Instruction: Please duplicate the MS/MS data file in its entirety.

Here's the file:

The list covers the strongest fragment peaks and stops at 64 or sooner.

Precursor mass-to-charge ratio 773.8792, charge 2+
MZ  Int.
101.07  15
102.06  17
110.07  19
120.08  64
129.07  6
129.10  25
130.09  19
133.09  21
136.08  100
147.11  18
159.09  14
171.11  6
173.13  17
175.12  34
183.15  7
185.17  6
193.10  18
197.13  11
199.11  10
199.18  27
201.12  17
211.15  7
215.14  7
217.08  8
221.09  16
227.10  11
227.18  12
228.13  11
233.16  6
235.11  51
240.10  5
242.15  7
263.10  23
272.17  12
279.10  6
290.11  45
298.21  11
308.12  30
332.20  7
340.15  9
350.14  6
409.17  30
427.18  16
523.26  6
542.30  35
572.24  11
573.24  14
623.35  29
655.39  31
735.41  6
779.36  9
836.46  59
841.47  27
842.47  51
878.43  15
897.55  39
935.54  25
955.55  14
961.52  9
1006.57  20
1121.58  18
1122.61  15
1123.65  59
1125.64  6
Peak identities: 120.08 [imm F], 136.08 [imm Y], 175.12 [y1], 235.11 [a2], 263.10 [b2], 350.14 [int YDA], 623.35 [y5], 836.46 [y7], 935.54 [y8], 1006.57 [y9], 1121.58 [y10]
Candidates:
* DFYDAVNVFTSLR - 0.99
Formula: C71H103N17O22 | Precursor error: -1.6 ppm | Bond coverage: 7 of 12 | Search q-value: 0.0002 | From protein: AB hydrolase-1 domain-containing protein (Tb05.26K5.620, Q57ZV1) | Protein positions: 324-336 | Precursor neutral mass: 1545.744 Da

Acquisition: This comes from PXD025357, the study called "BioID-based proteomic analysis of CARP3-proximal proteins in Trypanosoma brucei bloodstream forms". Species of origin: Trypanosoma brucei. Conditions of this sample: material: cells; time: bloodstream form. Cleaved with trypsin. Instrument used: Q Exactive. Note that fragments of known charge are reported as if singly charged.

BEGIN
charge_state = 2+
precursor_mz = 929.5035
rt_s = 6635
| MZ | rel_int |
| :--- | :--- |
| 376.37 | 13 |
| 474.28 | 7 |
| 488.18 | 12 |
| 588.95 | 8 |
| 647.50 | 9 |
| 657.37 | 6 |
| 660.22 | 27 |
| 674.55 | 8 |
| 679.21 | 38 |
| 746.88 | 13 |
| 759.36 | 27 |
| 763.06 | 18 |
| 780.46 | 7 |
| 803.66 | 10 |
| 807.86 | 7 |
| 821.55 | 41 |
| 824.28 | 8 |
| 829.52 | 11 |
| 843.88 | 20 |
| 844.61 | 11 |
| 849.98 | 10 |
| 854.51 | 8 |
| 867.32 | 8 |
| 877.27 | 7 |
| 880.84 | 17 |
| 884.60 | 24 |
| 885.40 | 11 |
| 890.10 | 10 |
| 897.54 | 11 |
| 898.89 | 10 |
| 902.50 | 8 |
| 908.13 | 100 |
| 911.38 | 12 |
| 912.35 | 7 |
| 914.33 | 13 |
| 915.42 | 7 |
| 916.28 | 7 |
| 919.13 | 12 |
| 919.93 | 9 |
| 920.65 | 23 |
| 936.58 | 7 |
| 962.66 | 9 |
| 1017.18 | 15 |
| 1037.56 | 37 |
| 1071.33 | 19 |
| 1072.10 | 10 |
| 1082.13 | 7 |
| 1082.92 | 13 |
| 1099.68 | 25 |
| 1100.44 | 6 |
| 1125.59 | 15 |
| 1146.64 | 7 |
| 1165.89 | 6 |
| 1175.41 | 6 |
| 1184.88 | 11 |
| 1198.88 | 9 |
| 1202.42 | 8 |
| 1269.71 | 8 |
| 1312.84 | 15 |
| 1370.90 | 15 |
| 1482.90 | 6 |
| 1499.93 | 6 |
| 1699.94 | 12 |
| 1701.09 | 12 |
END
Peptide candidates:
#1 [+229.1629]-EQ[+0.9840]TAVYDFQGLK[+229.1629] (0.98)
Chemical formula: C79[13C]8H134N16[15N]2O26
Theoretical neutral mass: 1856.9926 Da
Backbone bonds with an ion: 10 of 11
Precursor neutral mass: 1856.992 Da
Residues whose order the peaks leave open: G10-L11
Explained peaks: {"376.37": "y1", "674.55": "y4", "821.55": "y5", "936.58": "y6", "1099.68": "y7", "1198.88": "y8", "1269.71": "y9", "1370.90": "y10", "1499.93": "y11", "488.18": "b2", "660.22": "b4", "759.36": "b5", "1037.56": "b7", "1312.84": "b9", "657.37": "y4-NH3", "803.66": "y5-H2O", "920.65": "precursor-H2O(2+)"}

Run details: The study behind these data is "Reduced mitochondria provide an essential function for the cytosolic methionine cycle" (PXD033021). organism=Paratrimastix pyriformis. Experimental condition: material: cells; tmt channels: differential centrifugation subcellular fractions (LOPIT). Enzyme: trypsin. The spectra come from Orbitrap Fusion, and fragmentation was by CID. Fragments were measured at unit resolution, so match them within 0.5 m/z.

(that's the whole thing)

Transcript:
The list covers the strongest fragment peaks and stops at 64 or sooner.

Precursor mass-to-charge ratio 773.8792, charge 2+
MZ  Int.
101.07  15
102.06  17
110.07  19
120.08  64
129.07  6
129.10  25
130.09  19
133.09  21
136.08  100
147.11  18
159.09  14
171.11  6
173.13  17
175.12  34
183.15  7
185.17  6
193.10  18
197.13  11
199.11  10
199.18  27
201.12  17
211.15  7
215.14  7
217.08  8
221.09  16
227.10  11
227.18  12
228.13  11
233.16  6
235.11  51
240.10  5
242.15  7
263.10  23
272.17  12
279.10  6
290.11  45
298.21  11
308.12  30
332.20  7
340.15  9
350.14  6
409.17  30
427.18  16
523.26  6
542.30  35
572.24  11
573.24  14
623.35  29
655.39  31
735.41  6
779.36  9
836.46  59
841.47  27
842.47  51
878.43  15
897.55  39
935.54  25
955.55  14
961.52  9
1006.57  20
1121.58  18
1122.61  15
1123.65  59
1125.64  6
Peak identities: 120.08 [imm F], 136.08 [imm Y], 175.12 [y1], 235.11 [a2], 263.10 [b2], 350.14 [int YDA], 623.35 [y5], 836.46 [y7], 935.54 [y8], 1006.57 [y9], 1121.58 [y10]
Candidates:
* DFYDAVNVFTSLR - 0.99
Formula: C71H103N17O22 | Precursor error: -1.6 ppm | Bond coverage: 7 of 12 | Search q-value: 0.0002 | From protein: AB hydrolase-1 domain-containing protein (Tb05.26K5.620, Q57ZV1) | Protein positions: 324-336 | Precursor neutral mass: 1545.744 Da

Acquisition: This comes from PXD025357, the study called "BioID-based proteomic analysis of CARP3-proximal proteins in Trypanosoma brucei bloodstream forms". Species of origin: Trypanosoma brucei. Conditions of this sample: material: cells; time: bloodstream form. Cleaved with trypsin. Instrument used: Q Exactive. Note that fragments of known charge are reported as if singly charged.

BEGIN
charge_state = 2+
precursor_mz = 929.5035
rt_s = 6635
| MZ | rel_int |
| :--- | :--- |
| 376.37 | 13 |
| 474.28 | 7 |
| 488.18 | 12 |
| 588.95 | 8 |
| 647.50 | 9 |
| 657.37 | 6 |
| 660.22 | 27 |
| 674.55 | 8 |
| 679.21 | 38 |
| 746.88 | 13 |
| 759.36 | 27 |
| 763.06 | 18 |
| 780.46 | 7 |
| 803.66 | 10 |
| 807.86 | 7 |
| 821.55 | 41 |
| 824.28 | 8 |
| 829.52 | 11 |
| 843.88 | 20 |
| 844.61 | 11 |
| 849.98 | 10 |
| 854.51 | 8 |
| 867.32 | 8 |
| 877.27 | 7 |
| 880.84 | 17 |
| 884.60 | 24 |
| 885.40 | 11 |
| 890.10 | 10 |
| 897.54 | 11 |
| 898.89 | 10 |
| 902.50 | 8 |
| 908.13 | 100 |
| 911.38 | 12 |
| 912.35 | 7 |
| 914.33 | 13 |
| 915.42 | 7 |
| 916.28 | 7 |
| 919.13 | 12 |
| 919.93 | 9 |
| 920.65 | 23 |
| 936.58 | 7 |
| 962.66 | 9 |
| 1017.18 | 15 |
| 1037.56 | 37 |
| 1071.33 | 19 |
| 1072.10 | 10 |
| 1082.13 | 7 |
| 1082.92 | 13 |
| 1099.68 | 25 |
| 1100.44 | 6 |
| 1125.59 | 15 |
| 1146.64 | 7 |
| 1165.89 | 6 |
| 1175.41 | 6 |
| 1184.88 | 11 |
| 1198.88 | 9 |
| 1202.42 | 8 |
| 1269.71 | 8 |
| 1312.84 | 15 |
| 1370.90 | 15 |
| 1482.90 | 6 |
| 1499.93 | 6 |
| 1699.94 | 12 |
| 1701.09 | 12 |
END
Peptide candidates:
#1 [+229.1629]-EQ[+0.9840]TAVYDFQGLK[+229.1629] (0.98)
Chemical formula: C79[13C]8H134N16[15N]2O26
Theoretical neutral mass: 1856.9926 Da
Backbone bonds with an ion: 10 of 11
Precursor neutral mass: 1856.992 Da
Residues whose order the peaks leave open: G10-L11
Explained peaks: {"376.37": "y1", "674.55": "y4", "821.55": "y5", "936.58": "y6", "1099.68": "y7", "1198.88": "y8", "1269.71": "y9", "1370.90": "y10", "1499.93": "y11", "488.18": "b2", "660.22": "b4", "759.36": "b5", "1037.56": "b7", "1312.84": "b9", "657.37": "y4-NH3", "803.66": "y5-H2O", "920.65": "precursor-H2O(2+)"}

Run details: The study behind these data is "Reduced mitochondria provide an essential function for the cytosolic methionine cycle" (PXD033021). organism=Paratrimastix pyriformis. Experimental condition: material: cells; tmt channels: differential centrifugation subcellular fractions (LOPIT). Enzyme: trypsin. The spectra come from Orbitrap Fusion, and fragmentation was by CID. Fragments were measured at unit resolution, so match them within 0.5 m/z.